Pictures from my trip to Japan, April 2005 (Osaka and Kyoto)

 

Sven spotted this multihued hedge as we headed for the train back into Kyoto:
That evening, I had the great pleasure of inspiring my friends to make their first visits to two key local establishments. Sven and I went to the public bath. Then we all, with baby in tow, went down to the corner izakaya, an almost-private type of local bar'n'grill where foreigners might not necesarily feel welcome. But young Dario was our ticket, and all was well.

The next morning, I was off to Tokyo. I missed, or missed out on, a train wreck on the other side of Osaka the morning of the 25th. The public is understandably very upset that tough work rules and/or inadequate training resulted in a train wreck that killed about 100 people. Only a couple weeks later did I realize that I had been on this train line two years earlier. The affected line goes between Amagasaki, a suburban rail junction, and Takarazuka, home of the Astroboy Museum. (Osamu Tezuka Manga Museum).

After my conference presentations in Tokyo on the 26th, I resumed my inverterate tourism. I looked up my friend Tae and we went off to an exhibit of paintings by Georges LaTour at the Museum of Western Art in Ueno Park. We posed beneath this statue of Sugamo, a hero of the Meiji restoration:

That evening I had dinner with colleagues, culminating in a tiny bar in the 'notorious' Kabuki-cho district. The next day I took myself on a day tour of the mountainous zone near Hakone. The first major attraction up there is the Open Air Museum and its sculpture garden:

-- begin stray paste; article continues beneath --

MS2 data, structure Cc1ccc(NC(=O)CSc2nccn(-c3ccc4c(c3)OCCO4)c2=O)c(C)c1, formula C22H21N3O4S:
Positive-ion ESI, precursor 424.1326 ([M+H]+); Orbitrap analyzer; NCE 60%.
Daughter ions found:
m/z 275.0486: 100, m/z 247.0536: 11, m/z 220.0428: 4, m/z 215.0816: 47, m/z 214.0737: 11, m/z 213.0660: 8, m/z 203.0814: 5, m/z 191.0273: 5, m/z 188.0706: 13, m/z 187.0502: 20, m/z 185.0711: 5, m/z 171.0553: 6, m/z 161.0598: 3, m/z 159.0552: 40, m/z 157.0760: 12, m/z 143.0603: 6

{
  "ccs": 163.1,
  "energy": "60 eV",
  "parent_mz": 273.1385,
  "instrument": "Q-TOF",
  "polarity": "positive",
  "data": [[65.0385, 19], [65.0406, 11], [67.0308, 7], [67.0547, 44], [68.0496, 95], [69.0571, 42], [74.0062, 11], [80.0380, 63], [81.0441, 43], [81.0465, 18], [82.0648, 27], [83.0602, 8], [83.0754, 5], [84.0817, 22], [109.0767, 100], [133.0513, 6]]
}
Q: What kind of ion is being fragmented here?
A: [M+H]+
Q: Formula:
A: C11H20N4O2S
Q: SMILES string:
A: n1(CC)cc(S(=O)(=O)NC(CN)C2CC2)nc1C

Next segment, up a gondola to a volcanic mountain hell-scape:

No lovingly tweaked irrigation for these tough plants, which live on sulphurous exudations and the occasional anguished sigh:

The culinary specialty up here is eggs hard-boiled in the sulphur-laden groundwater; they don't really taste all the special:

As I was walking to the dock for the lake cruise leading back to the railroad station, I met up with four young men in dark clothes, broad-brimmed hats and scraggly beards. They spoke perfect New York English and proceeded to quiz me, in a friendly way, about my Pesach observance, such as it was. I told them with some pride of my membership in a gay-friendly, woman-led Reconstructionist shul back home. They tried, almost to the point of obnoxiousness, to get me to come to their weekly Shabbat dinner at Tokyo Chabad. No thanks, I said, I've a business appointment, and I'm going to a seder when I get back Saturday. While sitting in the onsen at the end of the trip, I reflected that I'd met some fishers of lost souls, and that I'm really not very lost at all. I've got my eclectic approach to spirituality. I've got my marriage, asterisk and all. I'm fine with the paradoxes and contradictions in all of the above. That's life in this here sphere. But one thing. I studied Kabbalah well before it was fashionable, back when my Tokyo Chasidim were still stockbrokers' apprentices. However, I don't like to talk about it much, since a pop star took the name Esther and made KBLH into a fad. I guess this makes me a ............ pre-Madonna!

Sitting firmly on my accrued wisdom, I made the lake crossing on yon "pirate" ship.

Before returning to Tokyo on the train it was time to find the local onsen.